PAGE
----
When it is not possible to visit your family and your husband's family at key events during the year, significant stress can occur in your relationship. This was probably not a problem when you were single and may have been somewhat of a problem once you were married. However, once you have children, the existence of grandchildren makes the stakes even higher. Thus, it is important for you to come up with a plan that will be fair.
1. Family Closeness
Often married couples will try to spend half of key times with each set of grandparent in order to be fair. However, if your family and your husband's family are of different degrees of closeness, this solution may not be fair and may add stress to your situation. For example, if, when your husband was single, he visited his family only once a year for Christmas, and you visited your family at least once every two months, a fair plan may involve you going less frequently to your husband's family than to your family.
2. Focus on Meaningful Times
In addition to looking at frequency of visits, it is also important to think about when you are visiting each set of grandparents. While a plan that spends holidays with each set of grandparents in alternate years may seem fair, it may be a better solution to spend a particular holiday with the same set of grandparents each year. Clearly, if you and your spouse have different religious traditions, it would make sense to spend religious holidays such as Christmas or Passover with the grandparents who celebrate that religious holiday. If one set of grandparents focuses only on coming together to get presents from Santa, if you visit that set of grandparents each year on Christmas, you may be able to visit the other set of grandparents for more of the remaining holidays. This can help keep both families happy without you having to travel for every holiday.
3. Alternatives to Going to Grandparents
While traditionally, as a parent you would take your kids to see the grandparents several times a year, there are other ways of doing it. One way to do this is to invite the grandparents to come to see the kids at your place. You could also consider going on a vacation as a family, which would create different sorts of memories. If both sets of grandparents get along, you could vacation as a group and see both sets of grandparents at the same time.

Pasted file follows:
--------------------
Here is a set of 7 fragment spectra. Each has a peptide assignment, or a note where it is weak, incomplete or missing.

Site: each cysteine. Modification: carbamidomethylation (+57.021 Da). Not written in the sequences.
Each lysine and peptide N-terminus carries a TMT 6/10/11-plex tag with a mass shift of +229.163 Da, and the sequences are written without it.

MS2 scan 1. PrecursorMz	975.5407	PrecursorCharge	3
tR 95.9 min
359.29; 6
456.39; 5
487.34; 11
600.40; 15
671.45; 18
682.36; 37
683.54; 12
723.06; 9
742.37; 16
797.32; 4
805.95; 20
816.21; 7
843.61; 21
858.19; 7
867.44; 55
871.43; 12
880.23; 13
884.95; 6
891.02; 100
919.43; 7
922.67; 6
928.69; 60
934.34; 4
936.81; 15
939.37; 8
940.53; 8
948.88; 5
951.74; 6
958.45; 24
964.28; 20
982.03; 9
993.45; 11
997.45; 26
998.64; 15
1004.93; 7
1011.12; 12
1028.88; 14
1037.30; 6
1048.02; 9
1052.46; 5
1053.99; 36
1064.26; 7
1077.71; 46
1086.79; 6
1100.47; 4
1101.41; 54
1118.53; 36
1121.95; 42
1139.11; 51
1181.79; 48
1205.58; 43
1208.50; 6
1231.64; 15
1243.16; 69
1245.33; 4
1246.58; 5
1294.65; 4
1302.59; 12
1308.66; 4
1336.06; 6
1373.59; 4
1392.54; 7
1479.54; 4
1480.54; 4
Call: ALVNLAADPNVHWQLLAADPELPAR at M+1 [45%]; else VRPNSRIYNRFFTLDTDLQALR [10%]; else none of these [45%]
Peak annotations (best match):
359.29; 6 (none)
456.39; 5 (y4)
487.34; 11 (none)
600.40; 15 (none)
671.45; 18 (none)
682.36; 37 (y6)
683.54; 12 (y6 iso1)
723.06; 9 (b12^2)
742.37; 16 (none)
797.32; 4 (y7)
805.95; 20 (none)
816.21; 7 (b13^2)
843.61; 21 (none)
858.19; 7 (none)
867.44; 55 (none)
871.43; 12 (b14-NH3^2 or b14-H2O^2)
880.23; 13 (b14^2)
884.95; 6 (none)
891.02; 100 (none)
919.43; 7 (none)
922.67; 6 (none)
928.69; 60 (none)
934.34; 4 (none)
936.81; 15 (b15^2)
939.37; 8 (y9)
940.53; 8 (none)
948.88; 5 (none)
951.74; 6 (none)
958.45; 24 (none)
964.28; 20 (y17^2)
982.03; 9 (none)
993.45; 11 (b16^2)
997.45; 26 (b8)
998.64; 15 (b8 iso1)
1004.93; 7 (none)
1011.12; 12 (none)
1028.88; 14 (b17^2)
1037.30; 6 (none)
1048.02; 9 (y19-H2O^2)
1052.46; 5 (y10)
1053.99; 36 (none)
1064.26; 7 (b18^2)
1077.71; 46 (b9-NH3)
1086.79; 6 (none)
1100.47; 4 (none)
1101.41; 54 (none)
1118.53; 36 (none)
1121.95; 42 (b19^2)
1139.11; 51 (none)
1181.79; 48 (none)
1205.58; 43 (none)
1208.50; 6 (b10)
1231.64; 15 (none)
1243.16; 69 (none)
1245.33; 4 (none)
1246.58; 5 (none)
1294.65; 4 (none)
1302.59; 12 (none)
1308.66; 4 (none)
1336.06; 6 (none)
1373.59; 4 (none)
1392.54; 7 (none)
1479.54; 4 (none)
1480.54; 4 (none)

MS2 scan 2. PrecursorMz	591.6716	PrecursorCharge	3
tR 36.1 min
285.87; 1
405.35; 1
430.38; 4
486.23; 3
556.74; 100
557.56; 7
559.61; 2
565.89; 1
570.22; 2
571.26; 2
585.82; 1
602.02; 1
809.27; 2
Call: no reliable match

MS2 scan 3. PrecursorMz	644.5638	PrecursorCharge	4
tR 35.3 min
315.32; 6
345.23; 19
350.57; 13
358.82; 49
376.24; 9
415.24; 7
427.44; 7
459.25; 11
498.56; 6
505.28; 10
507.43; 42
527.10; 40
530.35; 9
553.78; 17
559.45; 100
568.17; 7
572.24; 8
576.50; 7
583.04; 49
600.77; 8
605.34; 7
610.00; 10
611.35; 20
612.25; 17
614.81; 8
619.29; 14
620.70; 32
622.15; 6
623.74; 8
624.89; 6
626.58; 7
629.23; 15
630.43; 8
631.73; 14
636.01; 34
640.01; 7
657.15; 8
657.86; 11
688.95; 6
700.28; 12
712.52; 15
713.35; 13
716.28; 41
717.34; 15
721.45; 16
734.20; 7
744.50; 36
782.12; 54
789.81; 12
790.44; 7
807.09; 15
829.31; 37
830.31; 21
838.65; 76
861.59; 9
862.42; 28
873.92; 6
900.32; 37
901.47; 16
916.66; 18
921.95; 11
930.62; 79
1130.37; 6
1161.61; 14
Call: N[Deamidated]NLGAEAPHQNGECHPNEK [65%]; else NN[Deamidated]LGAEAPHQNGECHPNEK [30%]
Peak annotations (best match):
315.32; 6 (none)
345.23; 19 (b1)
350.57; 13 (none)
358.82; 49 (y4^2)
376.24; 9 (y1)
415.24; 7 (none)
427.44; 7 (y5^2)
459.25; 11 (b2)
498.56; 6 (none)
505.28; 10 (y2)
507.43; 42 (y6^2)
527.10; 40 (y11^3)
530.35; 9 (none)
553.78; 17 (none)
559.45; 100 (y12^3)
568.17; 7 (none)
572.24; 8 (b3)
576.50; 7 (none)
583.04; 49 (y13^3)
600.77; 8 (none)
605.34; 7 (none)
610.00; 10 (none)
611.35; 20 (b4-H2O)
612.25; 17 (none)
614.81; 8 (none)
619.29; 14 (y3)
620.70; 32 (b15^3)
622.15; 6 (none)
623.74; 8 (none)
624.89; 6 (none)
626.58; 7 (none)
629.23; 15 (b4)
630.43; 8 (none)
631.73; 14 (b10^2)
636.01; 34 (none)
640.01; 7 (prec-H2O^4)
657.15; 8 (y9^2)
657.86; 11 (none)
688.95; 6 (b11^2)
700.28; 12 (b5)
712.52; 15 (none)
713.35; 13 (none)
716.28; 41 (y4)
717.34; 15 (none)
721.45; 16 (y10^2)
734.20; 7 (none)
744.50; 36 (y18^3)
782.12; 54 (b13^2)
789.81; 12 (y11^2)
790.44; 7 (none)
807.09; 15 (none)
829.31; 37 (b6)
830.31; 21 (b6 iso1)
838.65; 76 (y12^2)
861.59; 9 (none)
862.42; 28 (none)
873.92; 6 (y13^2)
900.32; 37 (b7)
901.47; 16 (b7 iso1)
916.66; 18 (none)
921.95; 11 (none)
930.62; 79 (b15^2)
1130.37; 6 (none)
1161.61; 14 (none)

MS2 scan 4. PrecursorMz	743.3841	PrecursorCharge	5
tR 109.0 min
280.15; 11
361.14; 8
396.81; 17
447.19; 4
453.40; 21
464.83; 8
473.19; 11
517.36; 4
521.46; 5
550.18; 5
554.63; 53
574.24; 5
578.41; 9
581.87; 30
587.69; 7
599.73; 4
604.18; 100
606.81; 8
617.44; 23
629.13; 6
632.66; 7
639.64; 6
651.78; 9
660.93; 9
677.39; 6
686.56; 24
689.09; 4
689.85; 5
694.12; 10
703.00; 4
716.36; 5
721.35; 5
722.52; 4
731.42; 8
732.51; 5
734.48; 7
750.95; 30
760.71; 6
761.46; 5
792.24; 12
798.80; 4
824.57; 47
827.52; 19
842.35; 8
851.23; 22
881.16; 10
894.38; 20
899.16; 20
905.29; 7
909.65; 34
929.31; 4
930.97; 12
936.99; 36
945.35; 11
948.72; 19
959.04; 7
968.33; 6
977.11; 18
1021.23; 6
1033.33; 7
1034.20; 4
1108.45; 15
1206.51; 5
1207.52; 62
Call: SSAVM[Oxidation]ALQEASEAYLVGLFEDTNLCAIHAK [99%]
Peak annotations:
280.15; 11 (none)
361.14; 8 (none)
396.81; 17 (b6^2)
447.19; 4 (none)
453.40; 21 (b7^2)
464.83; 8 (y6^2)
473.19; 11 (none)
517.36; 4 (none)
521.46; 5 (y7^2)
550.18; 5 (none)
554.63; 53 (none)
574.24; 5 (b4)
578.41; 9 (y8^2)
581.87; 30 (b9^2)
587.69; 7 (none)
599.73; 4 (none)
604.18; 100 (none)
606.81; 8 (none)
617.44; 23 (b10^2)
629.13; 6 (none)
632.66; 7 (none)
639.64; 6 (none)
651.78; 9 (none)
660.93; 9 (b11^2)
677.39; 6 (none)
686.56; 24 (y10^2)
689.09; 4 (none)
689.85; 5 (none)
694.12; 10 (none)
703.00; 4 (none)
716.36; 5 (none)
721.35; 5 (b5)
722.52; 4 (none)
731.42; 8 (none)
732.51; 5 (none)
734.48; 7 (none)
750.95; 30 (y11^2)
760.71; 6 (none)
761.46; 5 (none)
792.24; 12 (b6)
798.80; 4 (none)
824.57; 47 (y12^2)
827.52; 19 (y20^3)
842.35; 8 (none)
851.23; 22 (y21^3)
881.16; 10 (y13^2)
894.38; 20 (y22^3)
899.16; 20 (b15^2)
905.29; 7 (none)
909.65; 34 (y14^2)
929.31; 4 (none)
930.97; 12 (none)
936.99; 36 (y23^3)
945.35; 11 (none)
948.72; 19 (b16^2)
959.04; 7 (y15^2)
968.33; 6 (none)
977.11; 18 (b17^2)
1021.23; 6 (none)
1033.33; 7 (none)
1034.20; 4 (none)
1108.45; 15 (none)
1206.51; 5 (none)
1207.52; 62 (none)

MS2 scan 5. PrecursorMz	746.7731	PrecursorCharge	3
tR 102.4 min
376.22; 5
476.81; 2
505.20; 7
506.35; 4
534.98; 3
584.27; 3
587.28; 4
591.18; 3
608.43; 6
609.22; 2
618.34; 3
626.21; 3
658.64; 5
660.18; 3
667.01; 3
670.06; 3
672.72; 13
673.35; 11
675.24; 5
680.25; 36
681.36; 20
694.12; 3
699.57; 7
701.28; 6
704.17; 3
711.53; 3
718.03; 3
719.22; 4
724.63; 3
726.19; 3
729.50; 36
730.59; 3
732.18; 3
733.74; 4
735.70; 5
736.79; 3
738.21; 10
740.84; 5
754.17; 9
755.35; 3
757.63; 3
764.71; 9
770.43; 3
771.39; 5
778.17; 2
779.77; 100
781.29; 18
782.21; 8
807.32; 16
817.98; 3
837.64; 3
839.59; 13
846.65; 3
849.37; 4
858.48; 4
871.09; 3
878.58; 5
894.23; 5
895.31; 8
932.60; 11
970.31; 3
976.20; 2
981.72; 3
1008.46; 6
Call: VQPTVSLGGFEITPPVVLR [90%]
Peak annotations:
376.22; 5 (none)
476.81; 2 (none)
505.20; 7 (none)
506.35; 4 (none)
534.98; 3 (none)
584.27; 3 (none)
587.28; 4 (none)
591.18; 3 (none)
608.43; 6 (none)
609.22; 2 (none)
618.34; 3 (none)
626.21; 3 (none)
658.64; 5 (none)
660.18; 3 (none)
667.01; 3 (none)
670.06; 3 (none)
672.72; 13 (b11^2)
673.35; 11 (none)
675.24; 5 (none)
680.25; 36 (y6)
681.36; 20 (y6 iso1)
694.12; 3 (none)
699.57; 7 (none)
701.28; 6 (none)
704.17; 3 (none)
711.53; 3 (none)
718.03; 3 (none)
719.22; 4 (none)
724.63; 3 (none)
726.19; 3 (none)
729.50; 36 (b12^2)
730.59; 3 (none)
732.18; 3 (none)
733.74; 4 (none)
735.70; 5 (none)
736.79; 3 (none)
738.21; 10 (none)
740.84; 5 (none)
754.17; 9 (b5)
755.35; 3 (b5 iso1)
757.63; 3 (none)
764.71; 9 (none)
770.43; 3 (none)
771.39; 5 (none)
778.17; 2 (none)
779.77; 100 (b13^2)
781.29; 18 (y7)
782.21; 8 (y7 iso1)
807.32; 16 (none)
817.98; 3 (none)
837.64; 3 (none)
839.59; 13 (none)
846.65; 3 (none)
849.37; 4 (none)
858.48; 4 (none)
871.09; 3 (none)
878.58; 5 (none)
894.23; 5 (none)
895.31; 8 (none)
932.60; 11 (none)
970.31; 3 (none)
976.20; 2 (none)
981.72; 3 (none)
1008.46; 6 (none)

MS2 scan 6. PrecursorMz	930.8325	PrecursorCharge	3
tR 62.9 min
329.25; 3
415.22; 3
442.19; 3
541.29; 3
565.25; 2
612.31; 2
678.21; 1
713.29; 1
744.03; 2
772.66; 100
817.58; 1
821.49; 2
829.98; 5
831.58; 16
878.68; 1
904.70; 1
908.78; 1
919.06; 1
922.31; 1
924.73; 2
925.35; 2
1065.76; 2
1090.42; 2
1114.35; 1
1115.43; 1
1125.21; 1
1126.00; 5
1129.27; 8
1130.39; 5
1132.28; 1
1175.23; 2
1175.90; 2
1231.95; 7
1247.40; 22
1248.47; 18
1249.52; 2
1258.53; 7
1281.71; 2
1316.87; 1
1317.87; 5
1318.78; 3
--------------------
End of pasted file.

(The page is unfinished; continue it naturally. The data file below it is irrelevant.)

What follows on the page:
4. Don't Forget Your Family
As you and your husband create a plan, remember to consider a third family as you divide time: your family. It is important to be able to visit grandparents, but you also need to create memories for your family too. While it may not initially be easy telling the grandparents, there is nothing wrong with deciding that there is a holiday (such as Christmas) that you want to spend at your home. You do not have to travel every time that you have the opportunity.
While the above sections have dealt with practical ways to divide time between families, the real key is not about what you decide to do. The real key is communication. You and your husband need to have clear and open communication as you decide what you are going to do. Then, you need to communicate it clearly to each of your parents and, when it is age appropriate, to your children.
- Journal of Marriage and Family; Family Contingencies Across the Generations: Grandparent-Grandchild Relationships in Holistic Perspective; Margaret Mueller et. al.
- Family Matters; Relationships Between Grandparents and Grandchildren; Ruth Weston and Lixia Qu
- Fodor's: 4 Essential Tips for Vacationing With the Grandparents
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